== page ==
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If you are concerned about your bladder health or are struggling with urinary incontinence here are some of the key symptoms, treatments and tips on how to cope.
Urinary incontinence is possibly more common than you think - according to the NHS, it is thought to affect more than 50 million people in the developed world.
Though the exact number of UK sufferers is unknown, it generally affects twice as many women as men and becomes more common as we age. There are also various different types and causes.
Common in women, often as the result of pregnancy and childbirth, this causes an involuntary leak usually when exercising, coughing, sneezing or laughing.
As the name suggests, the symptoms are a frequent and sudden urge to urinate (often during sleep or whilst drinking), it is also known as spastic or overactive bladder. Most common in older adults, the need to urinate more than seven times each day or more than twice during the night point to this type of incontinence.
Among the causes are stroke, cystitis and diseases of the nervous system, while those who have had a caesarean section, hysterectomy or prostate removal may be at greater risk. It can also be a symptom of urinary infection.
This involves an inability to completely empty the bladder, leaving sufferers with a frequent urge to urinate or trying to cope with a constant dribble, sometimes both. Often the result of weakened bladder muscles, nerve damage from diabetes and other diseases is a known cause. However, it can also occur when kidney or bladder stones, or sometimes tumours, block the urethra.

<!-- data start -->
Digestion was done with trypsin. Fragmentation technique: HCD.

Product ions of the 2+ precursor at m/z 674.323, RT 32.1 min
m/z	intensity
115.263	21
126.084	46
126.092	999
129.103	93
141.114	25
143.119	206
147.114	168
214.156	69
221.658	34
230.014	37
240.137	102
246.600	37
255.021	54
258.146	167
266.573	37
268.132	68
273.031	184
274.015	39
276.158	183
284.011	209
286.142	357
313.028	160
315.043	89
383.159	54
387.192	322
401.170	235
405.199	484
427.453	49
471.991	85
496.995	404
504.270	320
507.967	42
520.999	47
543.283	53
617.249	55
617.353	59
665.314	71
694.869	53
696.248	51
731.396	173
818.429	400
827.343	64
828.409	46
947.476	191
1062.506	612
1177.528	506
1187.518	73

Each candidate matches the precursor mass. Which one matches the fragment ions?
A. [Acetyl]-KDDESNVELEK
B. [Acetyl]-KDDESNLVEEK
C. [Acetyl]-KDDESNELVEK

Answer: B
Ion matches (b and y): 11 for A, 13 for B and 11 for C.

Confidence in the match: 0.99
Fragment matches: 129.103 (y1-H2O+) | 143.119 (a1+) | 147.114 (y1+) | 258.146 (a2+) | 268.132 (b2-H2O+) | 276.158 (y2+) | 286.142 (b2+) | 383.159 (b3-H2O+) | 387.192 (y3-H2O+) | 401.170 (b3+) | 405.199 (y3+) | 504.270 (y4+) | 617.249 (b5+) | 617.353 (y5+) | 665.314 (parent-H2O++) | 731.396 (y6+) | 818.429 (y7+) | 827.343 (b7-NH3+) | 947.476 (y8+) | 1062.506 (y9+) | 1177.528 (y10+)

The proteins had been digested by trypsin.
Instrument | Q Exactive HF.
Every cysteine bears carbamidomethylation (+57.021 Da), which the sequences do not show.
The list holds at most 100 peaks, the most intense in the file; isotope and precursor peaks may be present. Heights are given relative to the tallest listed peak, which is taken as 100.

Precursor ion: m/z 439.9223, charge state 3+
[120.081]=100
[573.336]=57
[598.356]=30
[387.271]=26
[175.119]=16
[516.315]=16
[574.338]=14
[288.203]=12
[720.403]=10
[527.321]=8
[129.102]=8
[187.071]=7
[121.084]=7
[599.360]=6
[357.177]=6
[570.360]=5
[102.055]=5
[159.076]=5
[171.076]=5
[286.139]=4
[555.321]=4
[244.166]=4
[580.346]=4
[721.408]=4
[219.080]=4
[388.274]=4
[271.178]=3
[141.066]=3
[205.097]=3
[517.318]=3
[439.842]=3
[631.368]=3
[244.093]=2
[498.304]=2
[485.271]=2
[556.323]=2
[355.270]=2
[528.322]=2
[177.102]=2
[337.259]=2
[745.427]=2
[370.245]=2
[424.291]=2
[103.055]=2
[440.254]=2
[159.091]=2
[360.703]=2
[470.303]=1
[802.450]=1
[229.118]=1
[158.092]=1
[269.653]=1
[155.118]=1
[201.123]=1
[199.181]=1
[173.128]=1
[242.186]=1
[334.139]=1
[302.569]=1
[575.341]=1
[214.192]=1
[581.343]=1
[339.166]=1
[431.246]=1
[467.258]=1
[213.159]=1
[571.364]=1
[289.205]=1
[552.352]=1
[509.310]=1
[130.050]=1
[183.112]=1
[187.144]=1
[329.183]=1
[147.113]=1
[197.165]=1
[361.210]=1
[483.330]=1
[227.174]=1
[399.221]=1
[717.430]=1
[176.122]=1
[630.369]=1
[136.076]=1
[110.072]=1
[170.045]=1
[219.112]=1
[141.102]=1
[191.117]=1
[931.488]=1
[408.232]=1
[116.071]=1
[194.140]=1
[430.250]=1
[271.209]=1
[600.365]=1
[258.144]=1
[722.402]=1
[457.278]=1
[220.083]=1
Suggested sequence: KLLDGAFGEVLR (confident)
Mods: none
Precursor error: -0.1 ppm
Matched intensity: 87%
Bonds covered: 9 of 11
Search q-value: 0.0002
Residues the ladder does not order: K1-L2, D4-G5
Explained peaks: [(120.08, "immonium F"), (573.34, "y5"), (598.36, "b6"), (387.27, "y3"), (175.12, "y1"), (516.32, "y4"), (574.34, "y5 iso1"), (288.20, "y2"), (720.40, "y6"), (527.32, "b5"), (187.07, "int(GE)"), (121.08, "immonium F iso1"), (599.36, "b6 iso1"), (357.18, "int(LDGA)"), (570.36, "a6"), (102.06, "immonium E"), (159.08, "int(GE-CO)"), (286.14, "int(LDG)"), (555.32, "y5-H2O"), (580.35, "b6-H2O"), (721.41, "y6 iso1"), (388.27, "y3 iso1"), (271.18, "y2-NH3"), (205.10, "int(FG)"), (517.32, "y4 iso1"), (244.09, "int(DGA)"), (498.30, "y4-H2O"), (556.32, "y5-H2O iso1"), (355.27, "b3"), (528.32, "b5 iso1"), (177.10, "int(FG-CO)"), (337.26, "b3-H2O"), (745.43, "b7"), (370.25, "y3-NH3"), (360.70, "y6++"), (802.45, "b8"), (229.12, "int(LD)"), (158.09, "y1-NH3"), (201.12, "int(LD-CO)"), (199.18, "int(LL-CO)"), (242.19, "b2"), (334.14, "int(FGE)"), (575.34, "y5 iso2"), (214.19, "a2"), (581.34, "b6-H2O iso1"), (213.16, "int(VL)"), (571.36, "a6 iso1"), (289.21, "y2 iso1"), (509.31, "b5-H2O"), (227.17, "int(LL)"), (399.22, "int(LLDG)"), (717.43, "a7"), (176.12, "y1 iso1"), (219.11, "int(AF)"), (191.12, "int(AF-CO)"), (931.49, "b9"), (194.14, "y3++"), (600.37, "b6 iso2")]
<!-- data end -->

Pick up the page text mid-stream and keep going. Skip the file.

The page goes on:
It is sometimes the case that a person suffers from two types of incontinence at the same time - most often stress and urge incontinence. It most commonly affects women and the two types may or may not be related.
How incontinence is treated depends on the type and severity of the symptoms.
In general, a sufferer will be advised to try a few lifestyle changes first, notably pelvic floor muscle training (which aims to strengthen the muscles), bladder training (which includes pelvic floor muscle training as well as techniques to help you gradually increase the length of time between feeling the need to urinate and passing urine), and changes to your diet (such as cutting down on caffeine and drinking the correct amount of water).
However, if these changes do not help, your doctor may consider medication or even surgery.
Duloxetine, usually prescribed for stress incontinence, works by affecting the chemicals used to carry messages to and from the brain, while also increasing the urethra's muscle tone. However, it is not recommended for the elderly, those with heart disease or high blood pressure and pregnant or breastfeeding women.
For those with urge incontinence or an overactive bladder, antimuscarinic medication may be prescribed. Some antimuscarinics are available in tablet or patch form and your GP will generally start with a low dose that can be increased until it becomes effective.
In women, an overactive bladder may be caused by vaginal atrophy and in these cases, the doctor may prescribe a hormonal medication.
If all else fails, surgery may be recommended. There are various procedures and if surgery is your only option it is essential that you discuss fully the risks and benefits associated with a specialist.
Where to get help
Embarrassing as it may, it is important to seek help if incontinence begins to affect your quality of life and a visit to your GP should be the first port of call.
However, urinary incontinence can affect your mental as well as physical wellbeing, with many sufferers lacking in self-esteem and increasingly feeling isolated and depressed so don't be afraid to talk to family or friends who may offer some much-needed support.
If you would prefer to speak to someone outside the family, the Bladder and Bowel Foundation offer a wealth of information via their website and advice or a sympathetic ear via their counsellor helpline.
Visit www.bladderandbowelfoundation.org or call the confidential helpline on 0847 345 0165.